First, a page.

DETROIT — Home security camera footage shows that the owner of a Tesla got into the driver’s seat of the car shortly before a deadly crash in suburban Houston, according to a government report Monday.
But the preliminary report on the crash that killed two men doesn’t explain the mystery of why authorities found no one behind the wheel of the car, which burst into flames after crashing about 550 feet (170 meters) from the owner’s home. Nor does it conclusively say whether Tesla’s “Autopilot” partially automated driver-assist system was operating at the time of the crash, although it appears unlikely.
The National Transportation Safety Board said it’s still investigating all aspects of the crash. An onboard data storage device in the console, however, was destroyed by fire. A computer that records air bag and seat belt status as well as speed and acceleration was damaged and is being examined at an NTSB lab.
The NTSB said it tested a different Tesla vehicle on the same road, and the Autopilot driver-assist system could not be fully used. Investigators could not get the system’s automated steering system to work, but were able to use Traffic Aware Cruise Control.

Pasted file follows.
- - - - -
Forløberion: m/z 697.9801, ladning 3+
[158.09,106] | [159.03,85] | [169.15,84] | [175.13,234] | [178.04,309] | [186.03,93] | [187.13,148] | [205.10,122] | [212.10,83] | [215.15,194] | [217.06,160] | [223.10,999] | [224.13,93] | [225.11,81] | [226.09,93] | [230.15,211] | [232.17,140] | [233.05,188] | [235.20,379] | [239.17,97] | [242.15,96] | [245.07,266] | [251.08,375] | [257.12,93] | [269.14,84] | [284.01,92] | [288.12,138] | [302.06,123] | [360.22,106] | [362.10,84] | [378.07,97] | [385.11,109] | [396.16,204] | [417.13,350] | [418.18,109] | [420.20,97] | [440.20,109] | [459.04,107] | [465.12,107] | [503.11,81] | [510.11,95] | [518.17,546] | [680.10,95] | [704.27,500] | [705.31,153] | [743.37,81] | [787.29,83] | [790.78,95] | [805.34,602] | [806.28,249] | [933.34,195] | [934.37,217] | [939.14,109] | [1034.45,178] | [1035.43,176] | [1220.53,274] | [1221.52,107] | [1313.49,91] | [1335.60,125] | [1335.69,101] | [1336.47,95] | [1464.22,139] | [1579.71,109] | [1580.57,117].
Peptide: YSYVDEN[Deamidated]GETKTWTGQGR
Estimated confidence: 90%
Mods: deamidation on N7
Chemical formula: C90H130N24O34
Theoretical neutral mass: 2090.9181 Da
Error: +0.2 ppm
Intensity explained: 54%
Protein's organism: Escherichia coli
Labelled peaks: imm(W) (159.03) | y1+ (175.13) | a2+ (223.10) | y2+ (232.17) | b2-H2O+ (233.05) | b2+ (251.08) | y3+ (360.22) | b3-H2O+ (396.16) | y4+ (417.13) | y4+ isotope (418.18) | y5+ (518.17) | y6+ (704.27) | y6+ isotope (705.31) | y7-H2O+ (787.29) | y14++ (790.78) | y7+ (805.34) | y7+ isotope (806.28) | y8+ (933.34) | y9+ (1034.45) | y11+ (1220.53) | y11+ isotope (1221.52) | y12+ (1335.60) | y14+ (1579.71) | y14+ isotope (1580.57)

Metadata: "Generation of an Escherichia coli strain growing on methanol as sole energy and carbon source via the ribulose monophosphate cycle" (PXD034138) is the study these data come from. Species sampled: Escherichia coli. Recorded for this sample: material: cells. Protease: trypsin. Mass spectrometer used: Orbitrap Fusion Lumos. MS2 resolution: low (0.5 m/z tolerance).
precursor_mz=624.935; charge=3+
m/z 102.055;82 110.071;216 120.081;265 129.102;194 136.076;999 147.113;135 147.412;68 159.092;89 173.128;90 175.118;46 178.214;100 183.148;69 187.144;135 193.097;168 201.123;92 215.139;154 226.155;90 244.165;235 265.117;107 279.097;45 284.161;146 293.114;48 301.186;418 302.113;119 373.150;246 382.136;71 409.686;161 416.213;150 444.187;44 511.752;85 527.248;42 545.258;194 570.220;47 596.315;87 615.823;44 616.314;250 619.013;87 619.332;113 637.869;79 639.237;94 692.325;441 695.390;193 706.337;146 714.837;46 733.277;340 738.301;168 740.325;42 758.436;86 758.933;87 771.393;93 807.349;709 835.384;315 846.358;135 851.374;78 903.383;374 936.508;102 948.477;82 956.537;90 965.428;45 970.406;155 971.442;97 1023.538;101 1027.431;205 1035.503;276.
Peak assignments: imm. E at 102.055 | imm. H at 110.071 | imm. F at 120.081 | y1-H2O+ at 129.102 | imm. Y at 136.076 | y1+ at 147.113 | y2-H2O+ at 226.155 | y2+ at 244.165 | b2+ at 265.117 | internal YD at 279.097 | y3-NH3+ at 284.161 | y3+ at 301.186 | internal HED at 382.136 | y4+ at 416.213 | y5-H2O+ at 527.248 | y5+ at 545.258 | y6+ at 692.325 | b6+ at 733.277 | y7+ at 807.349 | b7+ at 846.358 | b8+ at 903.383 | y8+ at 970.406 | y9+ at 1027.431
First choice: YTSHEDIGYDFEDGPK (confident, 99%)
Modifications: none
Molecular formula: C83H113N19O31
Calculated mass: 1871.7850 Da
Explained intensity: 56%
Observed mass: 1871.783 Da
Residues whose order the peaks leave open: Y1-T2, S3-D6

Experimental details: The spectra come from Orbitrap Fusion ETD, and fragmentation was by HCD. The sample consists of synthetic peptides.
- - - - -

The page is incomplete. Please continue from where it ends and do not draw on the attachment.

Autopilot needs both the cruise control and the automatic steering to function. Traffic Aware Cruise Control can keep the car a safe distance from vehicles in front of it, while autosteer keeps it in its own lane.
“The NTSB continues to collect data to analyze the crash dynamics, postmortem toxicology test results, seat belt use, occupant egress and electric vehicle fires,” the agency said in its report. “All aspects of the crash remain under investigation as the NTSB determines the probable cause.”
The agency says it intends to issue safety recommendations to prevent similar crashes.
The April 17 crash happened at 9:07 p.m. on Hammock Dunes Place, a two-lane residential road in Spring, Texas. Both the 59-year-old owner and the 69-year-old passenger were killed.
The NTSB report said the car went off the road on a curve, drove over a curb, hit a drainage culvert, a raised manhole and a tree.
The crash damaged the high-voltage lithium-ion battery, where the fire began.
Local authorities said one man was found in the front passenger seat, while another was in the back.
The report didn’t say how fast the car was going, but Harris County Precinct Four Constable Mark Herman said it was a high speed. He would not say if there was evidence anyone tampered with Tesla’s system to monitor the driver, which detects force from hands on the steering wheel. The system will issue warnings and eventually shut the car down if it doesn’t detect hands. But critics say Tesla’s system is easy to fool and can take as long as a minute to shut down.